Our two parables that we heard today are stories about God’s tenacious love for us…the kind of Love that never gives up; the kind of love that goes out looking on a search and rescue mission for the lost until we are found.
On first read, the parable of the shepherd who leaves 99 sheep behind to go after one sheep who has wandered off makes it sound like God is just a really bad shepherd. But those of us who have loved or taught or parented kids know that if one of them was lost, we would do whatever it took to go find the one who went missing. If my youngest child Isaac wandered off, my husband Andy and I wouldn’t just shrug our shoulders and give thanks for the other two kids and for the quiet. We would move heaven and earth to find him. Likewise, this parable tells a story about a God who will leave the rest of us behind to find the missing child and bring him back home where he belongs. You did come back!
On first read, the parable of the lost coin just sounds materialistic to people. So this lady has ten coins and she loses one, and searches desperately to find it, finally does, and then has a party to celebrate. But this is a story about how much we are valued by God. God values each one of us so much that God will turn over every rug and every chair, search every nook and cranny among the dust bunnies of the dustbin until we are found again, and counted among the many. And then throw a party upon our return. You did come back!
We are each and all necessary to God, of inestimable value and worth. And because we are each and all part of the body of God, we need one another to survive. God knows we are just as valuable to the other sheep in the flock, and the other coins in the purse, as we are to God. And that’s because we know the Love of God through human beings. We bring God to one another.
There is an old joke that goes like this: once there was a preacher who fell off a cliff into the ocean and he couldn’t swim to shore.
When a boat came by, the captain yelled, "Do you need help, sir?" The preacher calmly said "No, God will save me."
A little later, another boat came by and a fisherman asked, "Hey, do you need help?" The preacher replied again, "No God will save me."
Eventually the preacher drowned. When he got to heaven the preacher asked God, "Why didn't you save me?"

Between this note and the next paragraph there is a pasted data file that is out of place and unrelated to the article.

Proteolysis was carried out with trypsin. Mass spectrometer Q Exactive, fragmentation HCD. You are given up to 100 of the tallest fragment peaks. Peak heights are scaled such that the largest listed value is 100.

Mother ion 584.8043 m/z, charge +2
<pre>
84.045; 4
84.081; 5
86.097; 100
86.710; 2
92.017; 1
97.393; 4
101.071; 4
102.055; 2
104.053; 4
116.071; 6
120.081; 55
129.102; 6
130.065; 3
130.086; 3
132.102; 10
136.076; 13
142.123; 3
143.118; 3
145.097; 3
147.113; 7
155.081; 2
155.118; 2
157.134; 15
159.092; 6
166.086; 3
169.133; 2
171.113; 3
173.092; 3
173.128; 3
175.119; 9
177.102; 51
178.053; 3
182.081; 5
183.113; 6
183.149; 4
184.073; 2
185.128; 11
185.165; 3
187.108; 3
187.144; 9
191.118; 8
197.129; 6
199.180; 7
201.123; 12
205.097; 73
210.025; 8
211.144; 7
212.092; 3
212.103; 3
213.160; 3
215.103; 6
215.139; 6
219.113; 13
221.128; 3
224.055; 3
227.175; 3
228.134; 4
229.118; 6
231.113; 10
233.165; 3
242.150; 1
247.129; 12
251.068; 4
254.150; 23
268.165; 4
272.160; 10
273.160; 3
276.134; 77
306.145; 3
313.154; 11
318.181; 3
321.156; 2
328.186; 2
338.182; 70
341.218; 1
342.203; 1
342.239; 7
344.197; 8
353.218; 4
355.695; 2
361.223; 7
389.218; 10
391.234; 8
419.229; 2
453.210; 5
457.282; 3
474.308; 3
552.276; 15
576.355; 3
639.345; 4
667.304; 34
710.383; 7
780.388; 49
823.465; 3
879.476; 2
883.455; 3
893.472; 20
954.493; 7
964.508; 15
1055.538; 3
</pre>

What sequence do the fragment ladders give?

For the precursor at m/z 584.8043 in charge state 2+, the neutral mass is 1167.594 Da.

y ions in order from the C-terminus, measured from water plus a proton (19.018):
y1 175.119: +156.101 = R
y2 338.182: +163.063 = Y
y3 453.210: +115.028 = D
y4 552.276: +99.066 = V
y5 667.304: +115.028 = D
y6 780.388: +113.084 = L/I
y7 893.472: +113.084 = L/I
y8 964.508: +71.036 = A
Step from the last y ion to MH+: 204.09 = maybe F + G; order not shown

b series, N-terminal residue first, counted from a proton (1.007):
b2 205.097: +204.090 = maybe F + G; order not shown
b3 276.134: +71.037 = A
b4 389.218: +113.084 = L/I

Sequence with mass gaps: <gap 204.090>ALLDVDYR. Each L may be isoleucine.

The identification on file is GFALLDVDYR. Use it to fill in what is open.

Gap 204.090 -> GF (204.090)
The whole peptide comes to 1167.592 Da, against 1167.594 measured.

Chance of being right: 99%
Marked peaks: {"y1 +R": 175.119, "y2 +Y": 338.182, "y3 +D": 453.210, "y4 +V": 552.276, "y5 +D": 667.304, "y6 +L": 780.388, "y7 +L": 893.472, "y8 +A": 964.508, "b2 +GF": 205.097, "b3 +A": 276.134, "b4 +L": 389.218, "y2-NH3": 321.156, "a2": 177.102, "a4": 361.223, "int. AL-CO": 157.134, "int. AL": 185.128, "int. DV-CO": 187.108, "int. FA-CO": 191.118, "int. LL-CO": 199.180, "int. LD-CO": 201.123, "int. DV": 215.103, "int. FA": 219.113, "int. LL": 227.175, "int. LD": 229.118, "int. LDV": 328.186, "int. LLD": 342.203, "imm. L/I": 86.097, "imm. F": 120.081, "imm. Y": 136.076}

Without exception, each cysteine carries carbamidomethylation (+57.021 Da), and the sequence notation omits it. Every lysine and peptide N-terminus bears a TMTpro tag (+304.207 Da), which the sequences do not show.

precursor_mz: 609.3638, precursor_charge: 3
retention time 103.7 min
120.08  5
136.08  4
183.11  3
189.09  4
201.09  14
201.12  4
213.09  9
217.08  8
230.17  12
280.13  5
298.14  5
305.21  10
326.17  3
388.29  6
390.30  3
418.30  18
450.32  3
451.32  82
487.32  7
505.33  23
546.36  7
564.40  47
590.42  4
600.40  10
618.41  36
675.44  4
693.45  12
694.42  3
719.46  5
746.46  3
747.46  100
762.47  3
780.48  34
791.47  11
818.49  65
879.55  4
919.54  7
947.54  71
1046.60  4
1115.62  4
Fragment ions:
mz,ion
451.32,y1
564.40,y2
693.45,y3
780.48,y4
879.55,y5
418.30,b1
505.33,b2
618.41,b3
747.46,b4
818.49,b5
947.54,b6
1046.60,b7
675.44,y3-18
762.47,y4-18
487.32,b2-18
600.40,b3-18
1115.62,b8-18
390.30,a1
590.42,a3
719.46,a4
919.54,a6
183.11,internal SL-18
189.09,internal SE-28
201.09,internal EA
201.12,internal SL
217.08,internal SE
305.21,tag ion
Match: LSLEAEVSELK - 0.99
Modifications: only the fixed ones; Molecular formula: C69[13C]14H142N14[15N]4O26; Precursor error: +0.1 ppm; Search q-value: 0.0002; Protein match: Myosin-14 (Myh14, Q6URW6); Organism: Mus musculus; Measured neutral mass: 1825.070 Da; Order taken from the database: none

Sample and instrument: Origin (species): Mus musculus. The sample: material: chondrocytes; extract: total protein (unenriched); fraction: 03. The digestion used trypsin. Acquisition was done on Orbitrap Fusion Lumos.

God replied, "Fool, I sent you two boats!"
We are each other’s life boats. We bring one another hope when hope is hard to find. We are the search and rescue team for the lost, and at one point or another we are all lost. If you’re lost and wondering why God hasn’t shown up to look for you yet, look no further than the hand holding yours’, or the phone call from someone who was just wondering how you were, even the smile from a stranger at the supermarket. Those are the lifeboats.
We need one another to survive.
We need to look around for a moment at the faces in this room. Just take a moment. You need these people to survive. Young, old, male, female, black, white, gay, straight, believers, questioners, questioning believers…you need one another. I don’t care if you’ve never seen or met or known one another intimately. It doesn’t matter. These are your life boats.
Look around again. I want us to look around and figure out who isn’t here, because we need them too. And I don’t just mean our members who we haven’t seen in awhile, or the people who are at the pancake breakfast at the Sterling Fair.
Who are the people that we have yet to welcome, who we have yet to find? Who are the people your heart breaks for? Who is in the most need of a community like this, and what are the barriers to their entry? Who are the people who need our love the most, our acceptance the most, our saving message the most? Those are the people who matter most to God—the people who aren’t here yet. The people who are missing. Our job is to go out and find them, and then make a place for them.
May we become a church of wide open doors, and wide open hearts, worthy of the promise of those who are not yet here.
Because, beloved, this is the kind of church we are called to be, a place of welcome, of welcome back, of welcome home. A place of profound jubilation and profound hope. A home for the least, the last, and the lost. Here there are lifeboats in the form of people to remind us what God’s love is like. Here is where we celebrate your return, every week.
And this is the kind of home I want to welcome you to, and welcome you back to.
Welcome home, beloved. You did come back!
Reverend Robin Bartlett is an ordained Unitarian Universalist minister, with dual standing in the United Church of Christ. She is the Senior Pastor at The First Church in Sterling, Massachusetts.